Published: 19 October 2020
Author(s): Leonard D. Browne, Fatima-Zahra Jaouimaa, Cathal Walsh, Fernando Perez-Ruiz, Paschal Richette, Kevin Burke, Austin G. Stack
Section: Original article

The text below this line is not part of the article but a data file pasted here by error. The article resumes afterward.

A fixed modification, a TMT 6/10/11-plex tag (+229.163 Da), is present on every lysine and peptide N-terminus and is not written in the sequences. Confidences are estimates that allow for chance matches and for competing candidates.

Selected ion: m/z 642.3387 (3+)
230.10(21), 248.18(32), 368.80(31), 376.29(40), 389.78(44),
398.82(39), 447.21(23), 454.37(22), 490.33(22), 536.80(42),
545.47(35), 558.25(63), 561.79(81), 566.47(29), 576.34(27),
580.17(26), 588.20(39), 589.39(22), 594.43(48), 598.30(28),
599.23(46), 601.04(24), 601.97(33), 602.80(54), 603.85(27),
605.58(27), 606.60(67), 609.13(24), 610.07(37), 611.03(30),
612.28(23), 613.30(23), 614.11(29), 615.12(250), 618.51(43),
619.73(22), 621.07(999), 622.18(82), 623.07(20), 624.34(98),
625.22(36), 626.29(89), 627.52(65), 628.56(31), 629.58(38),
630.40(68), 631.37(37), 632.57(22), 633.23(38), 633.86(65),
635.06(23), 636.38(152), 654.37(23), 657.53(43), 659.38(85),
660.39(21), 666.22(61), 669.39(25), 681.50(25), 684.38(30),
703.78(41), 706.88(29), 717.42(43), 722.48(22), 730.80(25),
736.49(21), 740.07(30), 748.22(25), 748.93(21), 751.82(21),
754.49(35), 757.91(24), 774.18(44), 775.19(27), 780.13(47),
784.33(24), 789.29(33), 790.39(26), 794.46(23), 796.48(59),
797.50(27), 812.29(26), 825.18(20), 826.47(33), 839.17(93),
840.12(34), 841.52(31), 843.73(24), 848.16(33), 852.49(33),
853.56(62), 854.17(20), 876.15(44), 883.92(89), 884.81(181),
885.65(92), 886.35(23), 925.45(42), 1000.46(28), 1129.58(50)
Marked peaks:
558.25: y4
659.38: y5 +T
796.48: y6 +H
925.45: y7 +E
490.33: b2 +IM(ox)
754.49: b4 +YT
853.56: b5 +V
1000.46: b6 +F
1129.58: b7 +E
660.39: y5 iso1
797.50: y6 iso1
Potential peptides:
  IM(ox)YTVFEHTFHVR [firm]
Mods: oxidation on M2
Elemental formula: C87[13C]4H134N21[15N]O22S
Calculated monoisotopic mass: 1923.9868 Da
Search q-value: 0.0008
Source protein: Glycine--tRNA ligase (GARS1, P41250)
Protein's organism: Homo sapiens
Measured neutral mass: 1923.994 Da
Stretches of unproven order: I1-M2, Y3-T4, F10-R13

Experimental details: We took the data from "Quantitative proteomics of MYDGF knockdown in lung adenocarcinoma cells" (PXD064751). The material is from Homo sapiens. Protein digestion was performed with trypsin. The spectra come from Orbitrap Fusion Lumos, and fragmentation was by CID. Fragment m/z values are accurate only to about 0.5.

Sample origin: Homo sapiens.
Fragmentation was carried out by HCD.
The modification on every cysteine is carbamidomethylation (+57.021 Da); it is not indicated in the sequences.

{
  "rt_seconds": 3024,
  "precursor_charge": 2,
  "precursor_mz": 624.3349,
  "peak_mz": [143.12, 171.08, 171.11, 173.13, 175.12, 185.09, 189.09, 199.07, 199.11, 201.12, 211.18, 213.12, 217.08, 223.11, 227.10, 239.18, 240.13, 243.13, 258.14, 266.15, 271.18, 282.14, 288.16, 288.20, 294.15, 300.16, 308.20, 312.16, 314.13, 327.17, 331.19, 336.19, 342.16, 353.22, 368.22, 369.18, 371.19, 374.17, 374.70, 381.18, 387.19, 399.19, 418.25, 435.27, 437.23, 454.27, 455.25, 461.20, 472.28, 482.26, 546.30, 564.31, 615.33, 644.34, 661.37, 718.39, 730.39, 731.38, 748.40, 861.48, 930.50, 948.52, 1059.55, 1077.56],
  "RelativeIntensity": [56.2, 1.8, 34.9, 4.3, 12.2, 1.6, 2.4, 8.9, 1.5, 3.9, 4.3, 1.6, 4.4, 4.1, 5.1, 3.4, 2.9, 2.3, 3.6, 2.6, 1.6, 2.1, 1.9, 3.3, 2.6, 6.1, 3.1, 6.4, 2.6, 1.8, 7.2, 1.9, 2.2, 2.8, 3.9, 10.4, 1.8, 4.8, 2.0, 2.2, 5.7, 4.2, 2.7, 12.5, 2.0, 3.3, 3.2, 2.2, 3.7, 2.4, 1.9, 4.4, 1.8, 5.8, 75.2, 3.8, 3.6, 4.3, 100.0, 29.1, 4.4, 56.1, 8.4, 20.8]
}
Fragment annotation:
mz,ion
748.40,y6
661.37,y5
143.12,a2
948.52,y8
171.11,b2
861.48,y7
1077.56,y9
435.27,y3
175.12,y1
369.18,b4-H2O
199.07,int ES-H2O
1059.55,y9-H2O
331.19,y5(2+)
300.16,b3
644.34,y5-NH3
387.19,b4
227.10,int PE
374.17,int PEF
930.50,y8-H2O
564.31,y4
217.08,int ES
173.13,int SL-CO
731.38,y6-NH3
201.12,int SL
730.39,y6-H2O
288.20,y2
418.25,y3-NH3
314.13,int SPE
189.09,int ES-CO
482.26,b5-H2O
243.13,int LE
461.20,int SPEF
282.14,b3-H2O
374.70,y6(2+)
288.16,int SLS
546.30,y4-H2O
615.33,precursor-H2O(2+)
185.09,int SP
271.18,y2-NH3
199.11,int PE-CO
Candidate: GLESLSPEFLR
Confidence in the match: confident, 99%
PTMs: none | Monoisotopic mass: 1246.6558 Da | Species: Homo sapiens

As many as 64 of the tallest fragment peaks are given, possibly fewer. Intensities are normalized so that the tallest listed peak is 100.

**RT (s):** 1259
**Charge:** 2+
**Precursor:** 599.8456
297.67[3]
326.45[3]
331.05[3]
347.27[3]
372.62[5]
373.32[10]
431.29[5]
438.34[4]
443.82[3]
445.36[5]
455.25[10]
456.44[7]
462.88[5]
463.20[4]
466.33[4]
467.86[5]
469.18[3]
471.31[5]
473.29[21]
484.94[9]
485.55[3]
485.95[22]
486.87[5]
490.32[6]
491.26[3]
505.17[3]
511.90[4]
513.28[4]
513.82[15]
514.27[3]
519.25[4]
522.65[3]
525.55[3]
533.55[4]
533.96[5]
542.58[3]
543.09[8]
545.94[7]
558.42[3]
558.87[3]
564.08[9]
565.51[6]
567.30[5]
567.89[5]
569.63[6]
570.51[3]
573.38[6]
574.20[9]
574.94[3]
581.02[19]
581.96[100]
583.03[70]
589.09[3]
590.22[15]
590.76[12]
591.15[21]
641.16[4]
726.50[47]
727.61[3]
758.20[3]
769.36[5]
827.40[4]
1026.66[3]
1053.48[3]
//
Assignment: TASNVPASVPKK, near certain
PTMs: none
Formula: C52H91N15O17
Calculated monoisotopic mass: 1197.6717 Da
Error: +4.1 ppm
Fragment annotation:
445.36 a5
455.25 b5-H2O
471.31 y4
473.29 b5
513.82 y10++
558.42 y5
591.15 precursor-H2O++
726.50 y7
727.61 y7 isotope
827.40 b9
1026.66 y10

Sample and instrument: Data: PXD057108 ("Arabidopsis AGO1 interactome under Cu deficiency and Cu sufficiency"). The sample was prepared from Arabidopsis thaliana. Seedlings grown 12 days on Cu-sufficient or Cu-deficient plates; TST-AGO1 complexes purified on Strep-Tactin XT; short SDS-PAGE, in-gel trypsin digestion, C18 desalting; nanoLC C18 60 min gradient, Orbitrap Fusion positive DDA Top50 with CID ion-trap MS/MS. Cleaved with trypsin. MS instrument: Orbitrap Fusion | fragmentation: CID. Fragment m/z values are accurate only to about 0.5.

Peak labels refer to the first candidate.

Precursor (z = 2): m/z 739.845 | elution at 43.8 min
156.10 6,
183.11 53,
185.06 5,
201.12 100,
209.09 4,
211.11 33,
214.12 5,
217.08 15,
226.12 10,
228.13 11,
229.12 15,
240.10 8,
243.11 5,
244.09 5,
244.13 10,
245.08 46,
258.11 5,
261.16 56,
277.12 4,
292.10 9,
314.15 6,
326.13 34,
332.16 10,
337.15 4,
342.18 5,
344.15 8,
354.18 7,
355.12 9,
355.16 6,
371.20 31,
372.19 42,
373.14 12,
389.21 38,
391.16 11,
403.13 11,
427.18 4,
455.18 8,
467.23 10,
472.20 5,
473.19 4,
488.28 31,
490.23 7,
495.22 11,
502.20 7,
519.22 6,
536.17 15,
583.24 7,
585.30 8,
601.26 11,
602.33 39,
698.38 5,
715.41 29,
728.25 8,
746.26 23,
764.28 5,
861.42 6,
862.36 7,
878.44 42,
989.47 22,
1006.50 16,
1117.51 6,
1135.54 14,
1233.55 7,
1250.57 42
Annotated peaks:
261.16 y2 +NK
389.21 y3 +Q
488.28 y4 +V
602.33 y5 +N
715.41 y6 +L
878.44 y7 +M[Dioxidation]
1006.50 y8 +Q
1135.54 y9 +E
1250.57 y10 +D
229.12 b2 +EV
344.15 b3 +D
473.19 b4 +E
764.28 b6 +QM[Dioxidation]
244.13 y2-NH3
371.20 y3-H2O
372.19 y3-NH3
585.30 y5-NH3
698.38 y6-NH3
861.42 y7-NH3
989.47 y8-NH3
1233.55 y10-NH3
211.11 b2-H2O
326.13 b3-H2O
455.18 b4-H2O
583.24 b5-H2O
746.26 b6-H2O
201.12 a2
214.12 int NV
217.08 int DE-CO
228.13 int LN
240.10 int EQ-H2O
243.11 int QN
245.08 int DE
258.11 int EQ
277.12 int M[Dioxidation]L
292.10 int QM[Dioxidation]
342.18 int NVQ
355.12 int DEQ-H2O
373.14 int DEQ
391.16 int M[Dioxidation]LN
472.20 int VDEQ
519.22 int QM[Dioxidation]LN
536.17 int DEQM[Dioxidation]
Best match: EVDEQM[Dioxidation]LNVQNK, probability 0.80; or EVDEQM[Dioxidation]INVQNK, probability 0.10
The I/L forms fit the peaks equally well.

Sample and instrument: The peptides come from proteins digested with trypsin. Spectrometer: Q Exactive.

It is widely considered that serum uric acid (SUA), the final breakdown product of purine metabolism in humans, may represent a major cardiovascular risk factor and contribute to adverse health outcomes and mortality [1–6]. Elevated concentrations of SUA have been implicated in the development of hypertension, metabolic syndrome, type 2 diabetes, coronary artery disease, left ventricular hypertrophy, atrial fibrillation, myocardial infarction, stroke, heart failure and chronic kidney disease [7].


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